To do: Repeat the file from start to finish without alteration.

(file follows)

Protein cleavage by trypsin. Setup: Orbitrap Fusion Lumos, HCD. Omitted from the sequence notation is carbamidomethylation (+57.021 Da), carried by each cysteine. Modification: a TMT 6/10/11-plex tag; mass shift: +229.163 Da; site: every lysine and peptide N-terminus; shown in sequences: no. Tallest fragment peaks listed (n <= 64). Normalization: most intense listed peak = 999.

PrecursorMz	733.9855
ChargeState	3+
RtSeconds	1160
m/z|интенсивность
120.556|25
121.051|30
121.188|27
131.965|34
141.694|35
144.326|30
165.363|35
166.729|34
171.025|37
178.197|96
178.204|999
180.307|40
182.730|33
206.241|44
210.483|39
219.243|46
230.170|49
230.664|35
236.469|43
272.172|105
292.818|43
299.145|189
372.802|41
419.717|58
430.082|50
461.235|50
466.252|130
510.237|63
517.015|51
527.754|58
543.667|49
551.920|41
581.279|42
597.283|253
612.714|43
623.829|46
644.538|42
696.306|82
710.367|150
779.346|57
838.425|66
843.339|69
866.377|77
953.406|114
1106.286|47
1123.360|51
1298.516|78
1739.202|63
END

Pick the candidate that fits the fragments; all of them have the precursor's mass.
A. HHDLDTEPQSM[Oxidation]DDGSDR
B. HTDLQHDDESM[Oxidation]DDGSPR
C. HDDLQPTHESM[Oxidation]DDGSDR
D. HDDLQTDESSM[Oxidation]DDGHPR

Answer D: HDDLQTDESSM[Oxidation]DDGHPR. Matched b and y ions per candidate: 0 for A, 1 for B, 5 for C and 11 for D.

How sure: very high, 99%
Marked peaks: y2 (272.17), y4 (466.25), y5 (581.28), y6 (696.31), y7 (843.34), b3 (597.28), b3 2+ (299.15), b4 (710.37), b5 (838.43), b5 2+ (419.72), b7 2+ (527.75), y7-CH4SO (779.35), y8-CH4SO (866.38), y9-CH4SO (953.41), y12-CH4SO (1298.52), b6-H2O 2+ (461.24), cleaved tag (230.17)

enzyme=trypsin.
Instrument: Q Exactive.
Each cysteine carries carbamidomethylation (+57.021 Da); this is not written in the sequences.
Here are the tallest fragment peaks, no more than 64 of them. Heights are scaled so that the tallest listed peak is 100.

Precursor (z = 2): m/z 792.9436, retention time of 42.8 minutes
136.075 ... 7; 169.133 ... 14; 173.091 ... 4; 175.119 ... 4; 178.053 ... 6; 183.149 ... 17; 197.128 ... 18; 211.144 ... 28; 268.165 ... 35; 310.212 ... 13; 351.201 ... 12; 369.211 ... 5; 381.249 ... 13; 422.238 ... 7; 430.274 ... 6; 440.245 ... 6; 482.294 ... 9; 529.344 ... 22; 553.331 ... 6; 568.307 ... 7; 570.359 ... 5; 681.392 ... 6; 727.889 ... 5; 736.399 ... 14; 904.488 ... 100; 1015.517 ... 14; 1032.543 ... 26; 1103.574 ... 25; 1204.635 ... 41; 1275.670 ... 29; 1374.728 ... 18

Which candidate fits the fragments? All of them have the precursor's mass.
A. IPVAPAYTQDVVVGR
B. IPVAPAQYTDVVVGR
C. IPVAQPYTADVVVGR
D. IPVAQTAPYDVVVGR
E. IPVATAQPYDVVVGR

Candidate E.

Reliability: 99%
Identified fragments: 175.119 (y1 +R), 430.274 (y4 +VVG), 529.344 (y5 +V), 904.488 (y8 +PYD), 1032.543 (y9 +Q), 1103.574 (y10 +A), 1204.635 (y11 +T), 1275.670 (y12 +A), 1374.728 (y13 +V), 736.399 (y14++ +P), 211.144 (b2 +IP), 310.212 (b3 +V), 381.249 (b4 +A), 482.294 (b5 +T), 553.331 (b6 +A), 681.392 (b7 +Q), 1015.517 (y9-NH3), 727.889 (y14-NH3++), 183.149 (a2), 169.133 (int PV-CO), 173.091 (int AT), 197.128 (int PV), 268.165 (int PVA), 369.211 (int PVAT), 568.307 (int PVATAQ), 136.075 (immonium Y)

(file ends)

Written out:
Protein cleavage by trypsin. Setup: Orbitrap Fusion Lumos, HCD. Omitted from the sequence notation is carbamidomethylation (+57.021 Da), carried by each cysteine. Modification: a TMT 6/10/11-plex tag; mass shift: +229.163 Da; site: every lysine and peptide N-terminus; shown in sequences: no. Tallest fragment peaks listed (n <= 64). Normalization: most intense listed peak = 999.

PrecursorMz	733.9855
ChargeState	3+
RtSeconds	1160
m/z|интенсивность
120.556|25
121.051|30
121.188|27
131.965|34
141.694|35
144.326|30
165.363|35
166.729|34
171.025|37
178.197|96
178.204|999
180.307|40
182.730|33
206.241|44
210.483|39
219.243|46
230.170|49
230.664|35
236.469|43
272.172|105
292.818|43
299.145|189
372.802|41
419.717|58
430.082|50
461.235|50
466.252|130
510.237|63
517.015|51
527.754|58
543.667|49
551.920|41
581.279|42
597.283|253
612.714|43
623.829|46
644.538|42
696.306|82
710.367|150
779.346|57
838.425|66
843.339|69
866.377|77
953.406|114
1106.286|47
1123.360|51
1298.516|78
1739.202|63
END

Pick the candidate that fits the fragments; all of them have the precursor's mass.
A. HHDLDTEPQSM[Oxidation]DDGSDR
B. HTDLQHDDESM[Oxidation]DDGSPR
C. HDDLQPTHESM[Oxidation]DDGSDR
D. HDDLQTDESSM[Oxidation]DDGHPR

Answer D: HDDLQTDESSM[Oxidation]DDGHPR. Matched b and y ions per candidate: 0 for A, 1 for B, 5 for C and 11 for D.

How sure: very high, 99%
Marked peaks: y2 (272.17), y4 (466.25), y5 (581.28), y6 (696.31), y7 (843.34), b3 (597.28), b3 2+ (299.15), b4 (710.37), b5 (838.43), b5 2+ (419.72), b7 2+ (527.75), y7-CH4SO (779.35), y8-CH4SO (866.38), y9-CH4SO (953.41), y12-CH4SO (1298.52), b6-H2O 2+ (461.24), cleaved tag (230.17)

enzyme=trypsin.
Instrument: Q Exactive.
Each cysteine carries carbamidomethylation (+57.021 Da); this is not written in the sequences.
Here are the tallest fragment peaks, no more than 64 of them. Heights are scaled so that the tallest listed peak is 100.

Precursor (z = 2): m/z 792.9436, retention time of 42.8 minutes
136.075 ... 7; 169.133 ... 14; 173.091 ... 4; 175.119 ... 4; 178.053 ... 6; 183.149 ... 17; 197.128 ... 18; 211.144 ... 28; 268.165 ... 35; 310.212 ... 13; 351.201 ... 12; 369.211 ... 5; 381.249 ... 13; 422.238 ... 7; 430.274 ... 6; 440.245 ... 6; 482.294 ... 9; 529.344 ... 22; 553.331 ... 6; 568.307 ... 7; 570.359 ... 5; 681.392 ... 6; 727.889 ... 5; 736.399 ... 14; 904.488 ... 100; 1015.517 ... 14; 1032.543 ... 26; 1103.574 ... 25; 1204.635 ... 41; 1275.670 ... 29; 1374.728 ... 18

Which candidate fits the fragments? All of them have the precursor's mass.
A. IPVAPAYTQDVVVGR
B. IPVAPAQYTDVVVGR
C. IPVAQPYTADVVVGR
D. IPVAQTAPYDVVVGR
E. IPVATAQPYDVVVGR

Candidate E.

Reliability: 99%
Identified fragments: 175.119 (y1 +R), 430.274 (y4 +VVG), 529.344 (y5 +V), 904.488 (y8 +PYD), 1032.543 (y9 +Q), 1103.574 (y10 +A), 1204.635 (y11 +T), 1275.670 (y12 +A), 1374.728 (y13 +V), 736.399 (y14++ +P), 211.144 (b2 +IP), 310.212 (b3 +V), 381.249 (b4 +A), 482.294 (b5 +T), 553.331 (b6 +A), 681.392 (b7 +Q), 1015.517 (y9-NH3), 727.889 (y14-NH3++), 183.149 (a2), 169.133 (int PV-CO), 173.091 (int AT), 197.128 (int PV), 268.165 (int PVA), 369.211 (int PVAT), 568.307 (int PVATAQ), 136.075 (immonium Y)